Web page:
When I graduated from library school, the first thing I did was take a retail cake decorating job in order to pay my student loans and afford to live on my own again while I hunted for library jobs. That search has now been in progress for 18 months, and I’ve noticed a surprisingly high number of people in my situation – college graduates working unskilled positions in retail.
I’m the only MLIS holder I know of at my company, but my peers include those with degrees in computer technology, photography, education, philosophy, business and nursing. They’ve either taken jobs in retail while waiting out a bad job market and trying to find work in their field, or sought higher education after putting in time at the company and realizing that working every weekend and holiday until retirement isn’t their idea of a white picket fence. For one reason or another, though, a lot of us are getting stuck.
Some find jobs in their fields only to suffer a kind of separation anxiety, afraid to leave the retail nest where they’ve racked up time, vacation hours, and most importantly seniority, and they end up working both jobs. It’s a legitimate concern – in the time I’ve spent with my current company, I’ve earned seniority over at least five new-hire decorators. When I find my coveted library job, as happy as I will be to have it, I’ll be instantly shifted to the bottom rung, the most vulnerable place to be in a shaky economy.
Others realize in the midst of their job hunt that their degree hasn’t adequately prepared them for practical experience, and that hiring attitudes have changed from ten or twenty years ago when having a degree sometimes mattered more than the subject studied. You may have a degree in English (a-hem!) but without internships, practicums and connections you’re no more able to earn a living as a writer than if you hadn’t gone to college. One great thing about cake decorating is that anyone with a high school diploma and a willingness to learn can be trained on the job in an apprenticeship program and in just six months work their way up from the minimum wage to skilled laborer status.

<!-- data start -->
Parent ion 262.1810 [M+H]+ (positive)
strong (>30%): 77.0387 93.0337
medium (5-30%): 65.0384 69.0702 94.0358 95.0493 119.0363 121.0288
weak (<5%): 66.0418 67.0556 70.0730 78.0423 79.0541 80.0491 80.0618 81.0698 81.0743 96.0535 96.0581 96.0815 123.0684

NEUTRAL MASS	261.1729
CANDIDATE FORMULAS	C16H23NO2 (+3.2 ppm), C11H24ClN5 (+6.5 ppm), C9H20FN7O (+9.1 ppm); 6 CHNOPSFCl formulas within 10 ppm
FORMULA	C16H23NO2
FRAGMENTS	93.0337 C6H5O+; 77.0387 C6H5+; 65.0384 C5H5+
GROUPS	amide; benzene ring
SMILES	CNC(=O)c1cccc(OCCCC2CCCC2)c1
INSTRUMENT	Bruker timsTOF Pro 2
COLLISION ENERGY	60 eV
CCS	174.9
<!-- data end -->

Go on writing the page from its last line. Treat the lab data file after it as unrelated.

Yet another hurdle in escaping retail is complacency – an issue I know very well. For the first few months, I spent my days cake decorating and my evenings job hunting. I was very serious about finding a librarian job and applying what I’d learned in graduate school; plus, decorating hurt my hand and my boss was a nightmare. Then I started to get the swing of things, my techniques improved, I learned cool icing tricks, I built rapport with my coworkers, and I liked how fast the days went when I wasn’t behind a desk. I got complacent and my job hunt slackened. Now that I’m back on my game, the going is tougher and I have to try harder to make up for it.
So what’s the result of an increasing college-educated population in retail? In a nutshell, displacement. There’s someone in the job market right now with a high school diploma and a desire to be a cake decorator, and I’m taking their place. I’ve got an MLIS and I’d love a librarian position, but there’s a more experienced librarian taking my place and waiting for a management position to open up. Perhaps the managing librarian is waiting to retire but is afraid because of the uncertainty of the economy. It all trickles down, creating a situation where overqualified people take the jobs others need, where the average number of college-educated retail employees multiplies, and we end up getting stuck. But hey, at least I can decorate a mean cake now!